Nicolay: For me personally, from the production side, I wanted to on one hand, keep it very basic and very much in service of the song and vocal performance. And I think Phonte and I, in a number of places on the album, kept it simple even though it is kind of deceiving, because if you listen to it a couple of times on headphones, you will start hearing that there is a lot going on. But we definitely tried to keep it basic and very much in service of the song because ultimately, we'd like to be able perform a song with an instrument and know that it still stands.

Nu-Soul: You all have created a distinctive sound that is associated with The Foreign Exchange brand. How do you maintain that sound without becoming monotonous?
Phonte: The best way to keep that sound is to always surround yourself with people that have more expertise than you in some ways. The sure way to ensure your demise (Laughing) is to just assume that you know it all and have it all figured out. For me, I always make a point to surround myself with people who are playing at my level or playing higher than my level. I prefer to play with people that are higher than my level because that keeps me sharp and keeps me going. The way I look at +FE music is just a brand or as a collective of artists--it's like if we are all fighters, there are certain elements that are Nic's style or Zo!'s--there is no style that is better than the next style--it just depends on how good that person is in that style. And if I'm one type of fighter and this person is that type of fighter, once we jump into the ring, there are going to be things that I can pick up on from his style that I can incorporate into my style and vice versa and that's how we keep each other sharp. There are some things that Zo! excels at that he has on Nic and there are things that Nic has on Zo!. There are things that I am good at but D. Brock may not be but Yahzarah may be. It's really just like that. Just like a group of fighters all with a different style and they all just take from each other.

Nu-Soul: I've seen you all perform several times and it seems like you all genuinely enjoy working together. How are you able to keep that going?
Nicolay: We have a very simple rule--none of us are bigger than the other. There isn't any room for any egos or diva stuff. To be a part of this, you need to have your sleeves rolled up and you need to be ready to work. And you need to put your talent behind the people that are in your family similar to how your family will get behind you for your album. And I think because of that, everybody always comes together for one thing and that is the enjoyment of music and when we are on stage, we are just genuinely and sincerely doing what we love to do and that's playing music that we love because it's essentially our records that we are performing live.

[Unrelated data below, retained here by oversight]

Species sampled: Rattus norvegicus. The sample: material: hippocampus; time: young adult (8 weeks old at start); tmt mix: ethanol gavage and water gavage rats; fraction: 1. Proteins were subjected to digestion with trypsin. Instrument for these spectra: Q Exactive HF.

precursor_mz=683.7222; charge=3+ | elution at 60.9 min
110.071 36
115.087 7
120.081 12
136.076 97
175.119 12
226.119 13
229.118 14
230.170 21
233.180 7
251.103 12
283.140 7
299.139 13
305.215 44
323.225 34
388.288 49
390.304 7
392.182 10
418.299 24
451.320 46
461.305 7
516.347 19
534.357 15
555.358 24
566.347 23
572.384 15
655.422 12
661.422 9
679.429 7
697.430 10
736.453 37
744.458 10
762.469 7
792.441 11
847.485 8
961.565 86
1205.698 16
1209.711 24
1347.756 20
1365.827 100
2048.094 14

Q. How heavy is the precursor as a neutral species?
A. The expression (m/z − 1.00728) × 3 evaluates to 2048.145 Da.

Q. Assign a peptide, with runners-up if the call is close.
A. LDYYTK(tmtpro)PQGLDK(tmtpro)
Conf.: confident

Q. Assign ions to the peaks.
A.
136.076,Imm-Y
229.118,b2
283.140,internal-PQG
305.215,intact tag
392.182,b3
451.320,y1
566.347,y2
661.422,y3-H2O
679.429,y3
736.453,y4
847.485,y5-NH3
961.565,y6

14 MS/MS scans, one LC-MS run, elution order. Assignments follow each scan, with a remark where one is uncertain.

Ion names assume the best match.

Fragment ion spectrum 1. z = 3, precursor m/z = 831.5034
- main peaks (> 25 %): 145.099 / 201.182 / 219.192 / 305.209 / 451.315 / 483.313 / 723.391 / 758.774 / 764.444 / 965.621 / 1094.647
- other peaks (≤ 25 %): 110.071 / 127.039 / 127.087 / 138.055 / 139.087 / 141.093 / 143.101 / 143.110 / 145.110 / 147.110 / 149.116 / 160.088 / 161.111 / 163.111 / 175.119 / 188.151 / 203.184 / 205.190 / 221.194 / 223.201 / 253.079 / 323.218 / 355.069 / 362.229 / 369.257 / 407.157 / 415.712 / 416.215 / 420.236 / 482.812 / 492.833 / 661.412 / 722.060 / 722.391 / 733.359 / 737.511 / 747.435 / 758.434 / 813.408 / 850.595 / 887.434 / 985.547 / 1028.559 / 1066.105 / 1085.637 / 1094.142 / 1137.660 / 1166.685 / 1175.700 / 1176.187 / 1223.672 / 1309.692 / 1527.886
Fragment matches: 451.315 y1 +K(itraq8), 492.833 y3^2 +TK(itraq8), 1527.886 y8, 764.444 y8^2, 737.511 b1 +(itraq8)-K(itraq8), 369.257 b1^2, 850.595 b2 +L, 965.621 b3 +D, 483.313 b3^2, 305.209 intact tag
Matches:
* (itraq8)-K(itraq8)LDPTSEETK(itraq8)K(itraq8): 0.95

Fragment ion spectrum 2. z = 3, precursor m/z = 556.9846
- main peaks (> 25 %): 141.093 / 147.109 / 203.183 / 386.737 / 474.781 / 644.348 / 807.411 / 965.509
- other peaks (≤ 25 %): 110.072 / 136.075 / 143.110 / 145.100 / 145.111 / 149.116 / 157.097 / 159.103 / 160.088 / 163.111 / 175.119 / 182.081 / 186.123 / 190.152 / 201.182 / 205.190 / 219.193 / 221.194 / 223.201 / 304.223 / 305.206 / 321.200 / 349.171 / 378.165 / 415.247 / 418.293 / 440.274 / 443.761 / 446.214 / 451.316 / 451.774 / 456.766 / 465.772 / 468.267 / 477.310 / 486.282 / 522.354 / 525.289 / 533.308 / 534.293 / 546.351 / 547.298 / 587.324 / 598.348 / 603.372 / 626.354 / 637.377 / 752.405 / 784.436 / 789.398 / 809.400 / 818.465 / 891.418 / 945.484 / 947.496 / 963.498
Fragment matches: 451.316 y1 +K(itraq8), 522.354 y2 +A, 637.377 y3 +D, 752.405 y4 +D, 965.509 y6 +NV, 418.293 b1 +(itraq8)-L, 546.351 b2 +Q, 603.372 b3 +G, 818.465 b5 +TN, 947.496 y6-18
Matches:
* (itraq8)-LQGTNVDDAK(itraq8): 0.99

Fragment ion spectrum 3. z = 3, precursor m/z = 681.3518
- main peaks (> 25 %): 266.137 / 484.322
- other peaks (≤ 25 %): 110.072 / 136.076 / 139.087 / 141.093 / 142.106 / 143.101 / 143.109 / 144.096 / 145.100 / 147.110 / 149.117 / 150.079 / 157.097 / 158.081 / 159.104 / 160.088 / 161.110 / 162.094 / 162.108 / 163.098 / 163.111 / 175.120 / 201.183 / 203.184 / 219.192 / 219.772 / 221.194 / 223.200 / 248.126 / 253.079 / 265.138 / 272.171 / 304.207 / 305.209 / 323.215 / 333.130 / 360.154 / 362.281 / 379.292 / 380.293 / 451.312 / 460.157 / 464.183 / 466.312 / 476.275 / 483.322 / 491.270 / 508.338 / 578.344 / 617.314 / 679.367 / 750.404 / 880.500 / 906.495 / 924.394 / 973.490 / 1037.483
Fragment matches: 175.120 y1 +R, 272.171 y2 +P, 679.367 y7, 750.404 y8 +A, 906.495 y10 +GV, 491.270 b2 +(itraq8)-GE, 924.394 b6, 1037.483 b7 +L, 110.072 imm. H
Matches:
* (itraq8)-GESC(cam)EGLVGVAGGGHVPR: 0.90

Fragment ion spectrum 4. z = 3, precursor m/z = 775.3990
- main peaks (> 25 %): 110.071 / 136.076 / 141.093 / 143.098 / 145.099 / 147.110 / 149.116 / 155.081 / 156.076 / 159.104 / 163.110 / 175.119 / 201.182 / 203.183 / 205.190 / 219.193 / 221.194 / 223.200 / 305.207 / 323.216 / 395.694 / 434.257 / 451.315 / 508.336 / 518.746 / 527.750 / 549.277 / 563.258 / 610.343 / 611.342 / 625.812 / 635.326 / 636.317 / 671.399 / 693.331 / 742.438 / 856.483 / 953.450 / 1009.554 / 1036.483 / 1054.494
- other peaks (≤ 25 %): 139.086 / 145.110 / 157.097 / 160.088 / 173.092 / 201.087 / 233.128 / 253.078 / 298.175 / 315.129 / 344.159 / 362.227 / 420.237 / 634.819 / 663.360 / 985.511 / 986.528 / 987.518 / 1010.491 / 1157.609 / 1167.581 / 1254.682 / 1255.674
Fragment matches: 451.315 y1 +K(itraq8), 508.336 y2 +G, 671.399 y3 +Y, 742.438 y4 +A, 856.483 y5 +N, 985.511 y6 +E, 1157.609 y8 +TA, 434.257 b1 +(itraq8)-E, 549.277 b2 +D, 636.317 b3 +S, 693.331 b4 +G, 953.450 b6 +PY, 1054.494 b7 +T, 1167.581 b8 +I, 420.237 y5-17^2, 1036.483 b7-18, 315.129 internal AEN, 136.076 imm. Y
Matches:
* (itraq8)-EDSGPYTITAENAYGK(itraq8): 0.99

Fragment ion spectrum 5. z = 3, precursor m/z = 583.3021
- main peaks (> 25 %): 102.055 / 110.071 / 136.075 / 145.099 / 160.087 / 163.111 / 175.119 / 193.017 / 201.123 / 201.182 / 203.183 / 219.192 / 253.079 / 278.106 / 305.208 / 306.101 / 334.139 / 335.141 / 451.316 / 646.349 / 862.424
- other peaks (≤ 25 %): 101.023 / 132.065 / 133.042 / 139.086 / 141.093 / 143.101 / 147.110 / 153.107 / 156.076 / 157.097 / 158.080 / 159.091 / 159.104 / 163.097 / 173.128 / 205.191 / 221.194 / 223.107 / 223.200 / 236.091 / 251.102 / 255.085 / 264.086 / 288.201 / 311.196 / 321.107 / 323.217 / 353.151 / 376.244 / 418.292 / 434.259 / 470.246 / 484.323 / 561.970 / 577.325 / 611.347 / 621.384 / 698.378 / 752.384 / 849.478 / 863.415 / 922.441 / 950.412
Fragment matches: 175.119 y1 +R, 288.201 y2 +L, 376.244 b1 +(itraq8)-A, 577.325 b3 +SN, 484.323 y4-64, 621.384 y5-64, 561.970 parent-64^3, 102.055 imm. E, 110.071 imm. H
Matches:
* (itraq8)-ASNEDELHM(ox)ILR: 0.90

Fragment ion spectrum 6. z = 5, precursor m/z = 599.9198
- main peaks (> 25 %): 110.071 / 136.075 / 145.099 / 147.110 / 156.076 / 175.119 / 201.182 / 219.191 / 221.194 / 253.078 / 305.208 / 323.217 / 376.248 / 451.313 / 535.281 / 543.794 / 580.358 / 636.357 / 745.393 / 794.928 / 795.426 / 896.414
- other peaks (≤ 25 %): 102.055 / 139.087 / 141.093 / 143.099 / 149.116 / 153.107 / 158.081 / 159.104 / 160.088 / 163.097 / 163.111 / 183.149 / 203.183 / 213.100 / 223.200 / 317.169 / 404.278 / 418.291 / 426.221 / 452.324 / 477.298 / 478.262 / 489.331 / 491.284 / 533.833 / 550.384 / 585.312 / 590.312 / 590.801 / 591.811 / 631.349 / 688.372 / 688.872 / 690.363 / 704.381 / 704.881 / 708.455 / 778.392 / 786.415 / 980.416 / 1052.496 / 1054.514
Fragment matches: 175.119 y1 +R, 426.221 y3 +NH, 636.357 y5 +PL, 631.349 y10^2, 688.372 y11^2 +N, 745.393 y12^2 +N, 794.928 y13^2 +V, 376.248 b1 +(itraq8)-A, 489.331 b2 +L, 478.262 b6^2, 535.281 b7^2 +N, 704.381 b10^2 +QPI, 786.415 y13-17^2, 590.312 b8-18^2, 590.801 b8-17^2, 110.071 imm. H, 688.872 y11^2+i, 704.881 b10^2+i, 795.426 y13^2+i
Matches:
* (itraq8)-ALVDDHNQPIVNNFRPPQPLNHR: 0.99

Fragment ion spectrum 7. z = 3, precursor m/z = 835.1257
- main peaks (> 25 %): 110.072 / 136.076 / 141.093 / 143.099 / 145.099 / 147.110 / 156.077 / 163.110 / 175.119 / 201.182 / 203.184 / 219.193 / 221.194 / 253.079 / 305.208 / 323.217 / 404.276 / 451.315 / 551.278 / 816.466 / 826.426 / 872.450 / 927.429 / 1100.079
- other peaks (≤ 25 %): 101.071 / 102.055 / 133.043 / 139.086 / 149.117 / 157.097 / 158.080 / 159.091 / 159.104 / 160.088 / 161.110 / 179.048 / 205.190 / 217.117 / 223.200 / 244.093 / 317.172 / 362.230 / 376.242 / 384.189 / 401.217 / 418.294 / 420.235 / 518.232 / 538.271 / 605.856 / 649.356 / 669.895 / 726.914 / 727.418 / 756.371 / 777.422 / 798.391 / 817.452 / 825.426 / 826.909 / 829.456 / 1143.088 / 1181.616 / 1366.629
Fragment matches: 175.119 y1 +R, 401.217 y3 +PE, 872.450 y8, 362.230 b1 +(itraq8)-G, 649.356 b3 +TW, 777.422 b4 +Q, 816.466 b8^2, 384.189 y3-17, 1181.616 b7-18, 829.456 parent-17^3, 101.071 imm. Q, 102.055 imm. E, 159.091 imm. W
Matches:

Nu-Soul: Nic--the first ten seconds of this album have some of the same elements from the first two albums. Is that something you do intentionally--almost like a branding kind of thing?
Nicolay: Yes, it's on all three albums. LIAB was actually the first kind of flip of the original of the Connected opening sound. I think once we had done it with LIAB, it almost became a given that we would bring it back but flip it again because it's very similar to how other parts of our branding are recurring. We always and continuously evolve but there are certain elements that keep coming back like for instance the plus. We always use the plus in our artwork and this is another thing but just on an audio layer to where it's kind of our sound logo. But every record that we drop will be slightly different because it fits the mood for that particular record.

Nu-Soul: LIAB was such a colossal record and so many people were extremely attached and emotionally invested in it. In knowing this, was there any pressure to try to live up to that album or did you all remove that altogether when approaching Authenticity?
Phonte: I think you have to always kind of remove it. You just have to approach it fresh as if the last record didn't happen. Even if LIAB wasn't a success and it just flopped like hell, you can't go into the studio like, "I'm gone show these muthafuckas this time and I'm going to do this..." That kind of clouds your judgment in a lot of ways. So when approaching Authenticity, we knew what we didn't want to do--we knew we didn't want to make LIAB again so we were like, lets just see what happens and that was it.

Nicolay: You know in 08, people were attached to Connected and we were in a very similar situation looking at it from a different angle but it's all relative. I think every time you release something that makes a connection with people, they are ultimately going to be drawn to that again and again and again...like Prince--he can't do a show without playing "Purple Rain." That's just inherent to what were doing. We are eight years after Connected or at least after we started working on it so you can almost anticipate that we will grow more and more.

Nu-Soul: What song are you both most proud of in The Foreign Exchange catalog?
Phonte: (Laughing) I'd say we have to write it but there have been several little moments where I've said, "Damn, I can't believe that we did this." That's happened a lot but as far as naming one particular one--that's like asking me to pick kids.